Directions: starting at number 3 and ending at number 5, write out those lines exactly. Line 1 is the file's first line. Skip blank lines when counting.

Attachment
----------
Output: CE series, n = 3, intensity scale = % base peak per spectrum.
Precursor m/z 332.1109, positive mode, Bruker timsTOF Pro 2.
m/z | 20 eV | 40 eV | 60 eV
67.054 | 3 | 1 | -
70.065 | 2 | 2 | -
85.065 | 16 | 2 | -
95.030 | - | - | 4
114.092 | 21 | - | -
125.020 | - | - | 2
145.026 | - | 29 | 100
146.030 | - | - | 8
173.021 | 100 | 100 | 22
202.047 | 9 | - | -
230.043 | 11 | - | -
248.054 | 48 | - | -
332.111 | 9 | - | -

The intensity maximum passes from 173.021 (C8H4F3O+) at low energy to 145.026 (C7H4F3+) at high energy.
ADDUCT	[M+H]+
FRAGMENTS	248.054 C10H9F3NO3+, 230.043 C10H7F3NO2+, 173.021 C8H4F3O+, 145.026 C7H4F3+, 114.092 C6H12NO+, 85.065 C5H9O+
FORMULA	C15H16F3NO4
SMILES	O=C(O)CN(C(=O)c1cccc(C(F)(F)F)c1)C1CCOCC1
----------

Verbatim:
m/z | 20 eV | 40 eV | 60 eV
67.054 | 3 | 1 | -
70.065 | 2 | 2 | -